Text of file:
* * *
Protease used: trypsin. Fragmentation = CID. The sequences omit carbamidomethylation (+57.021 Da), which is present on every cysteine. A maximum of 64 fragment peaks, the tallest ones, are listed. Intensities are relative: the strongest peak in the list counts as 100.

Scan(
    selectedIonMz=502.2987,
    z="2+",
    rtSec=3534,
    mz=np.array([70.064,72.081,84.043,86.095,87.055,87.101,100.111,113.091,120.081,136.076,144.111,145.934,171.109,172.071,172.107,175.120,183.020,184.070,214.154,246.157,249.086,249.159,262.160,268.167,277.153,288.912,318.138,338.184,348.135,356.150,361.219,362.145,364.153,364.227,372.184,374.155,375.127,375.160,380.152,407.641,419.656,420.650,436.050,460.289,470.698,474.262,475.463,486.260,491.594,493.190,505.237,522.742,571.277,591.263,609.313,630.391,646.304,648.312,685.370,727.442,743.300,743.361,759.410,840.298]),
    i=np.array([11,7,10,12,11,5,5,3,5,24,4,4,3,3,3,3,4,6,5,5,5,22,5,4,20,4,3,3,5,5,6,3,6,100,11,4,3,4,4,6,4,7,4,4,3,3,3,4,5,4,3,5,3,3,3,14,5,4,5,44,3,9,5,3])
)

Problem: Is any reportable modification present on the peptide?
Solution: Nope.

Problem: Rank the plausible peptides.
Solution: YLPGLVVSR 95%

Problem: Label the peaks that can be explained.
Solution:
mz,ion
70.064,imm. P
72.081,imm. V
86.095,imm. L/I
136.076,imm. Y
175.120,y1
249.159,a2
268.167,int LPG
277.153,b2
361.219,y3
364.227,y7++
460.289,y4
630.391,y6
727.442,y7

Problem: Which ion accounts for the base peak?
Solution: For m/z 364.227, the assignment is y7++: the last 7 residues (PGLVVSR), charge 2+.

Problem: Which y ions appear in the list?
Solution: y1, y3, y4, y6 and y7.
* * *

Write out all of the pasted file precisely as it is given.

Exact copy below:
Protease used: trypsin. Fragmentation = CID. The sequences omit carbamidomethylation (+57.021 Da), which is present on every cysteine. A maximum of 64 fragment peaks, the tallest ones, are listed. Intensities are relative: the strongest peak in the list counts as 100.

Scan(
    selectedIonMz=502.2987,
    z="2+",
    rtSec=3534,
    mz=np.array([70.064,72.081,84.043,86.095,87.055,87.101,100.111,113.091,120.081,136.076,144.111,145.934,171.109,172.071,172.107,175.120,183.020,184.070,214.154,246.157,249.086,249.159,262.160,268.167,277.153,288.912,318.138,338.184,348.135,356.150,361.219,362.145,364.153,364.227,372.184,374.155,375.127,375.160,380.152,407.641,419.656,420.650,436.050,460.289,470.698,474.262,475.463,486.260,491.594,493.190,505.237,522.742,571.277,591.263,609.313,630.391,646.304,648.312,685.370,727.442,743.300,743.361,759.410,840.298]),
    i=np.array([11,7,10,12,11,5,5,3,5,24,4,4,3,3,3,3,4,6,5,5,5,22,5,4,20,4,3,3,5,5,6,3,6,100,11,4,3,4,4,6,4,7,4,4,3,3,3,4,5,4,3,5,3,3,3,14,5,4,5,44,3,9,5,3])
)

Problem: Is any reportable modification present on the peptide?
Solution: Nope.

Problem: Rank the plausible peptides.
Solution: YLPGLVVSR 95%

Problem: Label the peaks that can be explained.
Solution:
mz,ion
70.064,imm. P
72.081,imm. V
86.095,imm. L/I
136.076,imm. Y
175.120,y1
249.159,a2
268.167,int LPG
277.153,b2
361.219,y3
364.227,y7++
460.289,y4
630.391,y6
727.442,y7

Problem: Which ion accounts for the base peak?
Solution: For m/z 364.227, the assignment is y7++: the last 7 residues (PGLVVSR), charge 2+.

Problem: Which y ions appear in the list?
Solution: y1, y3, y4, y6 and y7.